Electrophoresis was performed at 1 kV constant voltage for ten minutes with a CZE 1000 R high voltage supply (Spellman Corp., Plainville, N.J.). Current was allowed to drop from 30 to 2 microamps as focusing took place. The position of the fluorescent proteins was determined at this point by scanning the capillary with a He-Ne laser optic system. A translation stage moved the cartridge relative to the optic system while the focusing field remained on. Reflected fluorescence was detected with a R928 PMT and the data was collected using data acquisition software on an IBM (trademark) personal computer.
Separation in this capillary system is based on the isoelectric points of the proteins. Results are shown as a plot of fluorescence versus distance on the capillary in FIG. 8. A single peak 41 corresponding to Cy5-HSA is focused. The excess solution in the cellulose blotting paper does not adversely affect the focusing of Cy5-HSA.
Detection of Proteins Present in Human Blood
Creatine kinase is an enzyme present in various mammalian tissue. It occurs in three different forms known as isoenzymes: CK-MM (skeletal), CK-MB (cardiac) and CK-BB (brain). After release from tissue and on circulation in blood the MM and MB forms themselves breakdown to smaller fragments known as isoforms or subforms. In the event of myocardial infarction, the MB isoenzyme, present in cardiac muscle, is released in the plasma. Hence, it serves as a specific diagnostic molecular marker for cardiac ischemia or necrosis. The early and rapid detection of this isoenzyme and its isoforms are very crucial for the diagnosis of myocardial infarction and for initiating thrombotic therapy.
Separation of Cy5 labeled CK-MB antibody from its immune complex was performed using a capillary isoelectric focusing system. CK-MB2 (human heart) and monoclonal anti CK-MB were obtained from Biospecific (Emeryville, Calif.). Fab fragments were prepared by digesting the monoclonal anti CK-MB with the enzyme papain. Cy5 labeled Fab was synthesized by the coupling of Cy5 fluorescent dye (Biological Detection Systems, Pittsburgh, Pa.) to Fab and purified by conventional gel permeation and ion exchange methods. This fluorescent substance is the labeled binding agent.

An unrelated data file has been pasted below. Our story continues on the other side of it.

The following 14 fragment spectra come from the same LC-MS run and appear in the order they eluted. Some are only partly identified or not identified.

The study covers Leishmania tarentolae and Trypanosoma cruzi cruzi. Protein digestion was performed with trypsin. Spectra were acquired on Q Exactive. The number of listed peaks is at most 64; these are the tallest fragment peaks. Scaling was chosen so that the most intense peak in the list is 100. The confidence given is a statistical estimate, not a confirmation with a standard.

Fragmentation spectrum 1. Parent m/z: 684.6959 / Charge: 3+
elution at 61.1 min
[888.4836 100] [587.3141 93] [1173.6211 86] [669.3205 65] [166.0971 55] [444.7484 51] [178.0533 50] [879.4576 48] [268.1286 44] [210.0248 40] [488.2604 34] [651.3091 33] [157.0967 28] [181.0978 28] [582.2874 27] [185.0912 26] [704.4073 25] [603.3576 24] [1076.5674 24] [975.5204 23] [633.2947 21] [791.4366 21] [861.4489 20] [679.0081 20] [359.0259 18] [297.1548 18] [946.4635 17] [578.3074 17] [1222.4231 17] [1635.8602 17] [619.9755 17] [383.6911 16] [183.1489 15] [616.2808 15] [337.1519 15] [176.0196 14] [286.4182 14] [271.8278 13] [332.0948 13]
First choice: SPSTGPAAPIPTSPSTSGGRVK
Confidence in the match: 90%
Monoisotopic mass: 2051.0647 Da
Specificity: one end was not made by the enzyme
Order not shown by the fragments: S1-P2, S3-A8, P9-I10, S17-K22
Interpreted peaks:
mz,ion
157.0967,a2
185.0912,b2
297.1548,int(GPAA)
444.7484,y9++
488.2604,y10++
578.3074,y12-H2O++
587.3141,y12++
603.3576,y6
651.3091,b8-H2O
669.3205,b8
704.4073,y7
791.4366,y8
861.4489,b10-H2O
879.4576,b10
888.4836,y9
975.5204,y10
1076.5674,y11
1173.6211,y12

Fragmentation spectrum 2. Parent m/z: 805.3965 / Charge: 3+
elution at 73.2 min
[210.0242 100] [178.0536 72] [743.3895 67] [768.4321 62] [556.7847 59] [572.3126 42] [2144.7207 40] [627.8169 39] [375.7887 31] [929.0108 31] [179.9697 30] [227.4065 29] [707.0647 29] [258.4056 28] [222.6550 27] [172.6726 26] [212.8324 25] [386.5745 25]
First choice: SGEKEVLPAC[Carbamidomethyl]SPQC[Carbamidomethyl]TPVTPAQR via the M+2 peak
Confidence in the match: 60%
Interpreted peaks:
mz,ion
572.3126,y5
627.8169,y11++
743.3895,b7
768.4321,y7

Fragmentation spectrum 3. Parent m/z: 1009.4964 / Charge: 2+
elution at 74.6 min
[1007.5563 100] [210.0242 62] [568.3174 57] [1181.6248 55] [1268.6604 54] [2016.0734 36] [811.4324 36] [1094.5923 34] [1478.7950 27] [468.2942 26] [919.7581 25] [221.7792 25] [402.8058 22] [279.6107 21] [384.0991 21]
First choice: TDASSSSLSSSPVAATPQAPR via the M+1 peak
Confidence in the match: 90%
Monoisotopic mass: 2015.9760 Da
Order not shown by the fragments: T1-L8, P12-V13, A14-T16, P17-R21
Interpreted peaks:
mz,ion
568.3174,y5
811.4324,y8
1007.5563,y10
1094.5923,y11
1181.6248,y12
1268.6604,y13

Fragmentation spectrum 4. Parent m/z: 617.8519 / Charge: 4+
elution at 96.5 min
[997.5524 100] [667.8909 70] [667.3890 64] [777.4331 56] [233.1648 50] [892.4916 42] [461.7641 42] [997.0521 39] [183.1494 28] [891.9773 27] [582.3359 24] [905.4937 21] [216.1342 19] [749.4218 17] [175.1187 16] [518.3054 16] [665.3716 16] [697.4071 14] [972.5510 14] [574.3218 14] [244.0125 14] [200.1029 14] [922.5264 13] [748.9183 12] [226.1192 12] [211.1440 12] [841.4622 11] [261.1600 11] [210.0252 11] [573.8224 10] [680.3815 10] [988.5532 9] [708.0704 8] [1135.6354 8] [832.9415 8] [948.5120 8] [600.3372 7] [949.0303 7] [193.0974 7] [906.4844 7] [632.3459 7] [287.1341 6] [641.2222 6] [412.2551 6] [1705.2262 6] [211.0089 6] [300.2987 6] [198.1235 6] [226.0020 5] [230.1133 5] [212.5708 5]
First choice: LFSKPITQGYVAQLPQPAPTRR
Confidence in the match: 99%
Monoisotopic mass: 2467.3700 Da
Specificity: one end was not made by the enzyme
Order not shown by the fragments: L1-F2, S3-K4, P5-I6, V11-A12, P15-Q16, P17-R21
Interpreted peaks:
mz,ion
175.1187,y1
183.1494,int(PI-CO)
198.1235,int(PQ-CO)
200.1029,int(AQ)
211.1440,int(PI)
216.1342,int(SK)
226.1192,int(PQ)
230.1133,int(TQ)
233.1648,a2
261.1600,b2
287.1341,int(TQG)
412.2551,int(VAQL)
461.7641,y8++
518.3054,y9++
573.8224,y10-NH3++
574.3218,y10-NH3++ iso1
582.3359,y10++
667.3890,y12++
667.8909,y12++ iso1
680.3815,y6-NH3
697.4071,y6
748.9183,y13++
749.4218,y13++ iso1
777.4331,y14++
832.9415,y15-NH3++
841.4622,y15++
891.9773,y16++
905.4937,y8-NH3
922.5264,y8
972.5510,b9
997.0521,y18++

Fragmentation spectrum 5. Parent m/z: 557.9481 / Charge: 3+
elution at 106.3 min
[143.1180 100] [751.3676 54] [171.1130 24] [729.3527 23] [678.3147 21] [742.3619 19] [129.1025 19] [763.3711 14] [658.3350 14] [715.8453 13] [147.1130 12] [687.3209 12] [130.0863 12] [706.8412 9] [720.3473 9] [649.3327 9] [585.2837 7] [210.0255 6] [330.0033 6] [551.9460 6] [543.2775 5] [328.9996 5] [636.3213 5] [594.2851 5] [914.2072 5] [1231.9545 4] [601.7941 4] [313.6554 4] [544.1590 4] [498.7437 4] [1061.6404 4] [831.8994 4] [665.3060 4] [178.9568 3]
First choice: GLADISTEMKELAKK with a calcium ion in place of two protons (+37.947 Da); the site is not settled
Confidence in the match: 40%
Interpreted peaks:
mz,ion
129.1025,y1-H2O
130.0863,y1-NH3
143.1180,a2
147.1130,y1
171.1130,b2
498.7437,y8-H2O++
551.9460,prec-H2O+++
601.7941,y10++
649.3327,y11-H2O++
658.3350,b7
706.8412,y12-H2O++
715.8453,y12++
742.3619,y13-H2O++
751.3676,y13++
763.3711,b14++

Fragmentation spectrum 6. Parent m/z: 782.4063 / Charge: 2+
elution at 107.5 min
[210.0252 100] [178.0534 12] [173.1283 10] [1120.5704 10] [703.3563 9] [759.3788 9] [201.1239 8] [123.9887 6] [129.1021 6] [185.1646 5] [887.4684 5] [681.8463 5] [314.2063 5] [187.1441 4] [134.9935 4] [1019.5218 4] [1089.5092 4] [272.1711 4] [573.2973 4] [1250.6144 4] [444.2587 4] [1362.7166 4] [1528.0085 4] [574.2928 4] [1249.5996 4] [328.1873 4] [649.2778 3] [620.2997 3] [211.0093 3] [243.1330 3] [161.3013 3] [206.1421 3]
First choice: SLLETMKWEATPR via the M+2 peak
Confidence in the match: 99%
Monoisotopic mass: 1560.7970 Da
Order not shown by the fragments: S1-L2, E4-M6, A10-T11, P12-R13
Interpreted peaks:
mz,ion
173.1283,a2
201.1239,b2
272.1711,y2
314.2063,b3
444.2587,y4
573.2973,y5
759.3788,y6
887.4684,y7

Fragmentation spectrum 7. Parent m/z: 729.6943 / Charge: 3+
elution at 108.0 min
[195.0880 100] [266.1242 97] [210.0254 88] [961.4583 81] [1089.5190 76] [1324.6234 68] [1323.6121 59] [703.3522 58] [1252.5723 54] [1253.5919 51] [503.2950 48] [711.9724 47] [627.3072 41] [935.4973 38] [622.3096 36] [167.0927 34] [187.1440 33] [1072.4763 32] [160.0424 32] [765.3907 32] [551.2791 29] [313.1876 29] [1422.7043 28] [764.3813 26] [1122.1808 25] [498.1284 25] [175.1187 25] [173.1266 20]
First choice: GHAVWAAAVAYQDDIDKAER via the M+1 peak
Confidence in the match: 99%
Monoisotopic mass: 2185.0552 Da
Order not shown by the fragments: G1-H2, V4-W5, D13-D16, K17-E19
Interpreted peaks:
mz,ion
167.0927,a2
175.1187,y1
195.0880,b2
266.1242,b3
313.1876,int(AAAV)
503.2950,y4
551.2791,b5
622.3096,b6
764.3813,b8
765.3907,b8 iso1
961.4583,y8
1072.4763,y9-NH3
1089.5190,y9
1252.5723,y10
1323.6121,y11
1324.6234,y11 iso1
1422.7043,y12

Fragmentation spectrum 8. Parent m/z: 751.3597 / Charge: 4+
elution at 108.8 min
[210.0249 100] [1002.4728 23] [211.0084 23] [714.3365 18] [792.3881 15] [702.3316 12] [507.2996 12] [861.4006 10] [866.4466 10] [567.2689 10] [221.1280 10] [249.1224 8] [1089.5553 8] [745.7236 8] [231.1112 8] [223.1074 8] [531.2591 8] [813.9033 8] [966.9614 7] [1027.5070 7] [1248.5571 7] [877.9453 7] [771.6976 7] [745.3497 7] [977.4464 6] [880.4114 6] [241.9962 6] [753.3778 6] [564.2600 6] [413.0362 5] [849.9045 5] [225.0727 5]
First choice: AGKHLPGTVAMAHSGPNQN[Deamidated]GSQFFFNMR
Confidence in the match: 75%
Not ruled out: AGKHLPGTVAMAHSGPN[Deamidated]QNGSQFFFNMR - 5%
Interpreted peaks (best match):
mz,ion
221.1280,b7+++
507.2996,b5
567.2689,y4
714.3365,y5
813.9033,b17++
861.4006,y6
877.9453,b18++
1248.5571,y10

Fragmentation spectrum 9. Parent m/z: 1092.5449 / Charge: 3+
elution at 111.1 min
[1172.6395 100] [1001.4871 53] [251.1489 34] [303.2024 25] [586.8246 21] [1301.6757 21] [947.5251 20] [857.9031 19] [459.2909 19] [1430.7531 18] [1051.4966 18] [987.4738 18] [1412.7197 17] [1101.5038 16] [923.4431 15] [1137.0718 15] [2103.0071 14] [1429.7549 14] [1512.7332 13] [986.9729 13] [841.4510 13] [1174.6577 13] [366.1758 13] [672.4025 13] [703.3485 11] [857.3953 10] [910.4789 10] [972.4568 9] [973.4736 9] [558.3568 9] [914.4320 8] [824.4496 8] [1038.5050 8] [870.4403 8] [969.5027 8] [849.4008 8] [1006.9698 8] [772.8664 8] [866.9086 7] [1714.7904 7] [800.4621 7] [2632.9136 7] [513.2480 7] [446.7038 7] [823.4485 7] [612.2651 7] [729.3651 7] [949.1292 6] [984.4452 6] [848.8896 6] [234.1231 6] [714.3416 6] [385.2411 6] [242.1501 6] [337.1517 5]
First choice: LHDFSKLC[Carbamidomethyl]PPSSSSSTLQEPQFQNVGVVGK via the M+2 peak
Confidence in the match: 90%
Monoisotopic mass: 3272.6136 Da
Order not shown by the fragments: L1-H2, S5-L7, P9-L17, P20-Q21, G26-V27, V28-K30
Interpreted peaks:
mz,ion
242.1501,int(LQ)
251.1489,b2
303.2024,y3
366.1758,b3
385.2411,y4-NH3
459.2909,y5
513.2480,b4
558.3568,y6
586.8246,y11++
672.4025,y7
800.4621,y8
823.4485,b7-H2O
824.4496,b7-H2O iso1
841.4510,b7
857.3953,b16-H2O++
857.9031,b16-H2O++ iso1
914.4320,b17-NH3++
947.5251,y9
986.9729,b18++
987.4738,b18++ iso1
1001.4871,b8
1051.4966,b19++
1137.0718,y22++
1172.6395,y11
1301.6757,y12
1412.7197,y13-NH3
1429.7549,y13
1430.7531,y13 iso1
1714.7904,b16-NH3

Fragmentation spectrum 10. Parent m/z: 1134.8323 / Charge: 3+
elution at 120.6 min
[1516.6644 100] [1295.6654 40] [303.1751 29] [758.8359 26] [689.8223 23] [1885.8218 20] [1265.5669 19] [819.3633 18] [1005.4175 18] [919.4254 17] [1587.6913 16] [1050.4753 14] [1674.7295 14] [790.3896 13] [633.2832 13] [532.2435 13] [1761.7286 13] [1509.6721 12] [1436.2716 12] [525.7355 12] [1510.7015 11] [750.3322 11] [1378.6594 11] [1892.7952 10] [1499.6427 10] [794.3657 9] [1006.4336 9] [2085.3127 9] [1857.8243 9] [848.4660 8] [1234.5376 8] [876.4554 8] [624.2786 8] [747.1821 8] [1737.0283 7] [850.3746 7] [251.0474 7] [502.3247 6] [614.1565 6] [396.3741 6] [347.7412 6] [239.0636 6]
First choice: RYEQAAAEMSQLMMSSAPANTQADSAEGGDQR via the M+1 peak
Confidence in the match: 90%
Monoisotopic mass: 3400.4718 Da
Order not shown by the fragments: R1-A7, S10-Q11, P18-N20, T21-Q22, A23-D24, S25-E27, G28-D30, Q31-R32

Differential separation assay (DSA) was done as follows: Cy5 labeled Fab (binding agent) was incubated with CK-MB2 (target) at a final concentration of 50 μg/ml Cy5-Fab and 1 mg/ml CK-MB2 in 1 mM phosphate 15 mM NaCl pH 7.2. A control sample consisted of Cy5-Fab alone at 50 μg/ml without added CK-MB2. Reactions were performed in 1.5 ml Eppendorf tubes in a total reaction volume of 10 μl. After incubating the samples at room temperature (20° C.) for 30 minutes, HSA was added as a carrier at a final concentration of 2 mg/ml. The reaction mixture was then diluted 30-fold with a 2% solution of ampholytes having a pH range of 3 to 10 (Biorad Inc., Hercules, Calif.) in deionized water. Capillary action was used to fill a 50×0.3×0.03 mm borosilicate glass rectangular capillary (R&S Medical, Mountain Lakes, N.J.), coated to suppress electroendosmosis (Capillary Electrophoresis, Academic Press, Inc., San Diego, Calif. (1992), pp. 191-214), by dipping its end in the diluted reaction mixture. The capillary was then placed horizontally on an acrylic platform and platinum electrodes were bonded to the acrylic adjacent to the ends of the capillary. A drop of 0.02 M sodium hydroxide, thickened to a viscosity of 100 cp, was applied to one end of the capillary to bridge it with the cathodic electrode and a drop of 0.02 M phosphoric acid was applied to the other end of the capillary to bridge it with the anode. Electrophoresis was performed at 2 kV constant voltage for 10 minutes with a CZE 1000R high voltage supply (Spellman, Plainville, N.J.). The current was allowed to drop from 30 to 2 μamps as the focusing took place.
The positions of the fluorescent proteins were determined at this point by scanning the capillary with a He-Ne laser optic system. A translation stage moved the capillary while the focusing field remained on. The reflected fluorescence was detected with a R928 PMT and the data was collected using data acquisition software on an IBM (trademark) personal computer.
Separation in this capillary system is based on the isoelectric points of the proteins. The results are shown as a plot of fluorescence versus distance on the capillary in FIG. 9. When Cy5-Fab alone is run a Cy5-Fab control peak 152 is focused at 18 mm. When CK-MB2 is present a second peak 154 corresponding to the immune complex consisting of Cy5-Fab/CK-MB2 is focused at 23 mm while a peak 156 corresponding to the residual uncomplexed labeled Cy5-Fab is focused at 15 mm.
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|Cooperative Classification||G01N27/44782, G01N27/44704|
|European Classification||G01N27/447B, G01N27/447C5|
|Apr 8, 1993||AS||Assignment|
Owner name: BIOMETRIC IMAGING INC., CALIFORNIA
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Owner name: SILICON VALLEY BANK, CALIFORNIA